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Supportive Care in Cancer

, Volume 27, Issue 5, pp 1793–1800 | Cite as

Factors affecting lower limb muscle strength and cardiopulmonary fitness after allogeneic hematopoietic stem cell transplantation

  • Aiko Ishikawa
  • Yohei OtakaEmail author
  • Michiyo Kamisako
  • Tetsuya Suzuki
  • Chieko Miyata
  • Tetsuya Tsuji
  • Hideo Matsumoto
  • Jun Kato
  • Takehiko Mori
  • Shinichiro Okamoto
  • Meigen Liu
Open Access
Original Article

Abstract

Purpose

The aim of this study is to clarify the factors affecting physical function after allogeneic hematopoietic stem cell transplantation (HSCT).

Methods

We retrospectively analyzed 88 patients (median age, 44.5 years) who received allogeneic HSCT. Leg extension torque and peak oxygen consumption (VO2) were evaluated before and after HSCT. Patient factors (age, sex, underlying diseases, hemoglobin, serum albumin, and Karnofsky performance status score before transplant) and transplant factors (conditioning regimen, days to neutrophil engraftment, grades of acute graft-versus-host disease [GVHD], infections, and the interval between pre- and post-evaluation) were collected via chart review, and were used for correlational and comparison analyses in order to identify the variables associated with reduced post-HSCT leg extension torque and peak VO2. Stepwise multiple regression analyses for post-HSCT leg extension torque and post-HSCT peak VO2 were performed using age, sex, and the related variables with a p value < 0.2 in the correlational and comparison analyses.

Results

Leg extension torque and peak VO2 were significantly reduced after HSCT (p < 0.001). Pre-HSCT leg extension torque, grades of acute GVHD, age, and the interval between pre- and post-evaluation were identified as significant factors associated with reduced post-HSCT leg extension torque. However, none of these factors were significantly associated with reduced post-HSCT peak VO2, and only its pre-transplant value was identified as a significant factor.

Conclusions

These findings suggest that improvements in muscle strength and cardiopulmonary fitness before HSCT are crucial for maintaining post-treatment physical function, especially in elderly individuals with acute GVHD requiring a long-term stay in a protective environment.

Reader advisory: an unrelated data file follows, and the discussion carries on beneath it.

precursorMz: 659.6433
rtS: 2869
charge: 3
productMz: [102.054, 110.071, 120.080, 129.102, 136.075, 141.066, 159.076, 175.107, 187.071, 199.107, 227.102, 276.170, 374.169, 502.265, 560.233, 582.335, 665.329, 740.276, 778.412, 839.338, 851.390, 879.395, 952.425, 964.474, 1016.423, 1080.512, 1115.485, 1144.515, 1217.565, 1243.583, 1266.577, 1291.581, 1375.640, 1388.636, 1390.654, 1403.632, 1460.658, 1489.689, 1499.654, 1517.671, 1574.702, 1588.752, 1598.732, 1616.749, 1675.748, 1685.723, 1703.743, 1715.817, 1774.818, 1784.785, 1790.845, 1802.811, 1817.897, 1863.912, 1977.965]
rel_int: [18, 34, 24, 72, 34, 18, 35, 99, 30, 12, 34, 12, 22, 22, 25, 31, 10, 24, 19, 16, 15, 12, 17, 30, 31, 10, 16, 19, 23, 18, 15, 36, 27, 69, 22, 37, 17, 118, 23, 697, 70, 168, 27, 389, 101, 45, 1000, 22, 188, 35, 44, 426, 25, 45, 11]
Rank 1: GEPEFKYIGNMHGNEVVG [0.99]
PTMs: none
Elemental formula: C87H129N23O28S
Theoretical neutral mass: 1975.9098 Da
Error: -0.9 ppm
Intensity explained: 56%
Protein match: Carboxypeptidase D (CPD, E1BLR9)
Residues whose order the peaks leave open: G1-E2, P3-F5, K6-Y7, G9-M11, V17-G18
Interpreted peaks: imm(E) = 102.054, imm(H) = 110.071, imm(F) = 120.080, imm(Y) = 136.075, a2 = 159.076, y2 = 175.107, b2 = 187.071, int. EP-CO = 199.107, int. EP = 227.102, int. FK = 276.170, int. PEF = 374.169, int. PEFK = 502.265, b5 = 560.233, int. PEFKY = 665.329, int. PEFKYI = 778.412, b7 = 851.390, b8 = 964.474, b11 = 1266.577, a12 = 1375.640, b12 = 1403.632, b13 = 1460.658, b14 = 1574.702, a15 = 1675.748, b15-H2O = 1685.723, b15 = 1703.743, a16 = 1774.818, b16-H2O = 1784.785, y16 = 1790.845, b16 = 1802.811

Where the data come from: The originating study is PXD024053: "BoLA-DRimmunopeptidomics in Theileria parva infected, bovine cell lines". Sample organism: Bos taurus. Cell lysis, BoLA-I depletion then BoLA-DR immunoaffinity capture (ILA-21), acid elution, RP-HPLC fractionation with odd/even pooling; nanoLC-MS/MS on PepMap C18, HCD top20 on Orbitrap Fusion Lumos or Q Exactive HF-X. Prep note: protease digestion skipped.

Keywords

Physical fitness Exercise test Muscle strength Graft-versus-host disease Hematopoietic stem cell transplantation 

Introduction

Allogeneic hematopoietic stem cell transplantation (HSCT) is a curative but intensive therapy for a variety of hematopoietic disorders, and the number of HSCTs has continued to increase over the last ten years, especially in the elderly population. The outcomes of HSCT have also improved and the number of recipients who achieve long-term survival after HSCT continues to increase. Therefore, the current goal of HSCT is not only curing disease but also maintaining a high quality of life while reducing physical and/or mental distress after HSCT [1, 2, 3].

Deconditioning and reduction of physical function are likely to occur after HSCT. Decreased physical activity due to isolation in a protective environment, and the impact of regimen-related toxicity and/or post-transplant complications have been reported as causes for this physical decline [4, 5, 6]. Decreases in endurance capacity may result in easy fatigability and loss of muscle strength may cause disabilities.

The purpose of exercise and rehabilitation for patients undergoing HSCT is to prevent deconditioning and recover from decreased physical function. Previous studies have shown the efficacy of rehabilitation in patients undergoing HSCT using a variety of exercise modalities, including aerobic, resistance, and mixed (aerobic and resistance) programs [7, 8, 9, 10, 11, 12, 13, 14, 15, 16]. However, functional capacity declines after HSCT, even with exercise therapy [8, 10, 12, 17, 18]. Thus, identifying the factors related to physical function after HSCT is crucial to establish better preventive and rehabilitative strategies. Some studies have suggested that the decrease in fitness was associated with the fever period and total dose of corticosteroids [17], while the decrease in strength was associated with the total dose of corticosteroids [17, 18]. However, in these studies, the sample size was small [17], and a 6-min walk test was used for the evaluation of fitness [17, 18] instead of peak oxygen consumption (VO2) during cardiopulmonary exercise testing (CPX), which is the gold standard. In addition, certain important factors, such as baseline physical function before HSCT, were not included in these previous analyses [17, 18]. Thus, the aim of the present study was to explore the factors associated with post-HSCT leg extension muscle strength and cardiopulmonary fitness evaluated with peak VO2.

Methods

Study design

This was a retrospective cohort study performed at the Keio University Hospital in Tokyo, Japan. The study protocol was approved by the Ethics Committee of Keio University School of Medicine (No. 20120072).

Participants